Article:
# Algorithm to match / link complementary pairs

I'm working on a problem where I have a large number of pairs

e.g

1 -> 2

4 -> 3

2 -> 8

..

And a "match" would be considered 1 -> 2 and 2 -> 8 to make 1 -> 2 -> 8, as "1 -> 2" ends with 2 and "2 -> 8" starts with 2.

Given a large set of pairs, i'd like to create the longest possible chain. I know I could brute force it, but I'm wondering if there is a better way

Edit - I can give more precise context for the problem (Sorry, i'm a student currently in data structures who has not taken an algorithms course)

The datapoints in the pairs would be song names which well flow together. There is a subreddit called "/r/ocrableach" which posts pairs of songs where the ending of one song blends well with the beginning of another song.

An item can appear multiple times in the data set, but i will be discarding repeats as i build my chain.

I'd like to pull posts from /r/ocrableach and try to build the longest continuous playlist based on the song pairs.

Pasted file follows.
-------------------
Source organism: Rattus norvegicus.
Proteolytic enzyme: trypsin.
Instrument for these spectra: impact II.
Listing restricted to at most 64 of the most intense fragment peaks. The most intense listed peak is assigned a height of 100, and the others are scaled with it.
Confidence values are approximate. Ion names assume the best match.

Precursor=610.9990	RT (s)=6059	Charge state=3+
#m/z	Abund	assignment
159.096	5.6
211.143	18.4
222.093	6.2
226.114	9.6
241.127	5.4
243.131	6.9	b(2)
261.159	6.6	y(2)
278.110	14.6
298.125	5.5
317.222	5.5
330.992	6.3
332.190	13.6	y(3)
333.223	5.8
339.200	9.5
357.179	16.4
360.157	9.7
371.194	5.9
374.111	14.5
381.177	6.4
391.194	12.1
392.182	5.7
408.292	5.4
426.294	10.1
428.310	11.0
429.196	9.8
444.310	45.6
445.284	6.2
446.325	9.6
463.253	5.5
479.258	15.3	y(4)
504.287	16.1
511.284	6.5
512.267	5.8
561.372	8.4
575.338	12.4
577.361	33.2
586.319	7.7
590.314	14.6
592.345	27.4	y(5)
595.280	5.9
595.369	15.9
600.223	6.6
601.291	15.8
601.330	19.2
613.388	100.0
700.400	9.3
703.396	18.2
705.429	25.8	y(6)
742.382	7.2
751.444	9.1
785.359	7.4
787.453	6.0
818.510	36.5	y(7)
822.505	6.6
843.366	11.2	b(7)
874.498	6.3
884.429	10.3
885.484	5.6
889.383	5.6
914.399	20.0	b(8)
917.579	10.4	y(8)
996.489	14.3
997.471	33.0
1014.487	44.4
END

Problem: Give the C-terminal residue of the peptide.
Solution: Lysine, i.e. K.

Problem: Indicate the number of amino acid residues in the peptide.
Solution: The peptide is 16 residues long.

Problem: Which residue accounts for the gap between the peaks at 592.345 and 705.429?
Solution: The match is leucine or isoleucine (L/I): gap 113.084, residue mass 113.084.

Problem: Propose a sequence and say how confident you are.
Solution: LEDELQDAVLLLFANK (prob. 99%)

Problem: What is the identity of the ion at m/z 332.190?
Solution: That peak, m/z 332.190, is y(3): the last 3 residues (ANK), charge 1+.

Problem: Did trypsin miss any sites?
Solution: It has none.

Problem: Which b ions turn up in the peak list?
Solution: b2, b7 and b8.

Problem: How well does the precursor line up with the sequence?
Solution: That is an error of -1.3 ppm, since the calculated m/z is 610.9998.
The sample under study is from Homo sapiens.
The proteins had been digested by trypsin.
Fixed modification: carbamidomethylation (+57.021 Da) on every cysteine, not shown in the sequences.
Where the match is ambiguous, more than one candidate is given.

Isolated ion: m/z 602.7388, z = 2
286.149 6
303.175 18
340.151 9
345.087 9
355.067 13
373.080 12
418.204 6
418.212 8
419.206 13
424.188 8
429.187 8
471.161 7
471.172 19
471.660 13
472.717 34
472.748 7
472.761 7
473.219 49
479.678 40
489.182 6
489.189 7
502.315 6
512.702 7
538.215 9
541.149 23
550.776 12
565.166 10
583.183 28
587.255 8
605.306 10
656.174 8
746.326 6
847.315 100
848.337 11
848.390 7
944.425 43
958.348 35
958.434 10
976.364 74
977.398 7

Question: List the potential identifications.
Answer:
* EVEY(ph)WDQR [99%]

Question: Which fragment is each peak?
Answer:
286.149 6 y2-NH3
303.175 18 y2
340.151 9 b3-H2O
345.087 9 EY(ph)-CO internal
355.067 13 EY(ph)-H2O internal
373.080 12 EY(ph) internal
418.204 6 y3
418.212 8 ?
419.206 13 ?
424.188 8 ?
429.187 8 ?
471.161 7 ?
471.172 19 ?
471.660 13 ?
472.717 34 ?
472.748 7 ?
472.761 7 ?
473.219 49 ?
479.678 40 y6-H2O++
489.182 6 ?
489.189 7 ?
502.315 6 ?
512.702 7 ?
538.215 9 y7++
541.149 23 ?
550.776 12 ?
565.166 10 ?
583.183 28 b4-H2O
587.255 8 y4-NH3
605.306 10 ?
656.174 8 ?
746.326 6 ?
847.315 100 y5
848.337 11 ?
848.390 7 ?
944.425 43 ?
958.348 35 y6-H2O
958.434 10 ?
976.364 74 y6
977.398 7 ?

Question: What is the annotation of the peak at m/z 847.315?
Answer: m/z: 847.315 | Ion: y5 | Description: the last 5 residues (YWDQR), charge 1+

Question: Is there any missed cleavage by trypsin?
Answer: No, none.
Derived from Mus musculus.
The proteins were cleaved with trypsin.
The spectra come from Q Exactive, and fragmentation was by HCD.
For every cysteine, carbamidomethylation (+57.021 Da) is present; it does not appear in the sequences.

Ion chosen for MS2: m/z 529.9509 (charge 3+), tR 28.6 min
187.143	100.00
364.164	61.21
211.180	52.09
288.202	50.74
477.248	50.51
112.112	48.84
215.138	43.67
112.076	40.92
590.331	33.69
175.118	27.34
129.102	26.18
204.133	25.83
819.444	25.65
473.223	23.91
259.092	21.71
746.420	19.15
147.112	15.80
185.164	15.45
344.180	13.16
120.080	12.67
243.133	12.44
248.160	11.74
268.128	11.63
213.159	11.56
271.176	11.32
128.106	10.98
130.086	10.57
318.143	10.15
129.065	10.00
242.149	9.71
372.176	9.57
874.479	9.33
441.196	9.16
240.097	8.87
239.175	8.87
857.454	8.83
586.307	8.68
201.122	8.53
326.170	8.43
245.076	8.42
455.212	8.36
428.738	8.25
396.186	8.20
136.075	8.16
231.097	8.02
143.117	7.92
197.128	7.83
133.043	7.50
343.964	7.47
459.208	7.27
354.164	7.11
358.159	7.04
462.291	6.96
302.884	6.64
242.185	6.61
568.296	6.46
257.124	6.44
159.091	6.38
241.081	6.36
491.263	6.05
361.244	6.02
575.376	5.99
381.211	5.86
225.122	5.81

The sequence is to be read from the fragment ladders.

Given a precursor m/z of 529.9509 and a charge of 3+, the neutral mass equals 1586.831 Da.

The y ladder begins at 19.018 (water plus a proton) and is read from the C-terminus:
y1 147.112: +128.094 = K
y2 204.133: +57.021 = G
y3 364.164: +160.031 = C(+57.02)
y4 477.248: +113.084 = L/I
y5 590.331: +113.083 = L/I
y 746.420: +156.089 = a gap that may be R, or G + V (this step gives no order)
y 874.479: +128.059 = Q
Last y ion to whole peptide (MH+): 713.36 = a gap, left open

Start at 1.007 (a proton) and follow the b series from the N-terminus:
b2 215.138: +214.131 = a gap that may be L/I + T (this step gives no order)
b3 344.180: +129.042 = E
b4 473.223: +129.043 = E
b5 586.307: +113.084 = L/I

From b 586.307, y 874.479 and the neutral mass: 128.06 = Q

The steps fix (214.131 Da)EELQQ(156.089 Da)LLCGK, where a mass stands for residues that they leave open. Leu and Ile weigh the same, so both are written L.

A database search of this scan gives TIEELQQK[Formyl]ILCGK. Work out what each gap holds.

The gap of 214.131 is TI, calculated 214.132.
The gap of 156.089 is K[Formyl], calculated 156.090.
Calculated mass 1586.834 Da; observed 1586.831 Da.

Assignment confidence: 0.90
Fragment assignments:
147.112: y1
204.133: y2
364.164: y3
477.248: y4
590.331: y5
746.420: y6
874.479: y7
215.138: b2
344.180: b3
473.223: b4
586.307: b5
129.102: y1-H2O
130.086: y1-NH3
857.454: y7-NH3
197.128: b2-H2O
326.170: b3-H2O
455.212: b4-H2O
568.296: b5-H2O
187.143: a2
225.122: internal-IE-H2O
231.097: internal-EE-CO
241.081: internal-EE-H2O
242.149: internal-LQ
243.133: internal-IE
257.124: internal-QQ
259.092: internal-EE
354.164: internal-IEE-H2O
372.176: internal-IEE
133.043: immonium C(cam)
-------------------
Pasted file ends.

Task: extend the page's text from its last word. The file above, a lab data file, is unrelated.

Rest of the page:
If I have the pairs

"Okra -> Bleach"
"Bleach -> I THINK"
"On God" -> "Okra"


I'd like to start constructing a linked list like this:

"Okra -> Bleach" and "Bleach -> "I THINK" match
= "Okra -> Bleach -> I THINK"

"Okra -> Bleach -> I THINK" and "On God -> Okra" match
= "On God -> Okra -> Bleach -> I THINK"


I'm essentially checking if the tail of one pair matches with the head of the "chain" to see if it can be added.

• Can an item appear multiple times? for examples 1-->2, 2-->8, 2-->32 ? Nov 29 '19 at 10:19
• Can you edit the question to give a precise definition of the problem? What's the definition of a chain? An example is not a substitute for a general problem specification. Are you asking for the longest simple path in a directed graph? the longest walk? Something else? What's the context where you encountered the problem?
– D.W.
Nov 29 '19 at 19:48
• @D.W. I've updated the post so hopefully, it should be more clear Nov 29 '19 at 21:02

Assuming you don't want to repeat a song, this is the problem of finding a longest path in a directed graph. Here the graph has one vertex per song, and an edge $$s \to t$$ if the ending of song $$s$$ blends well with the beginning of song $$t$$.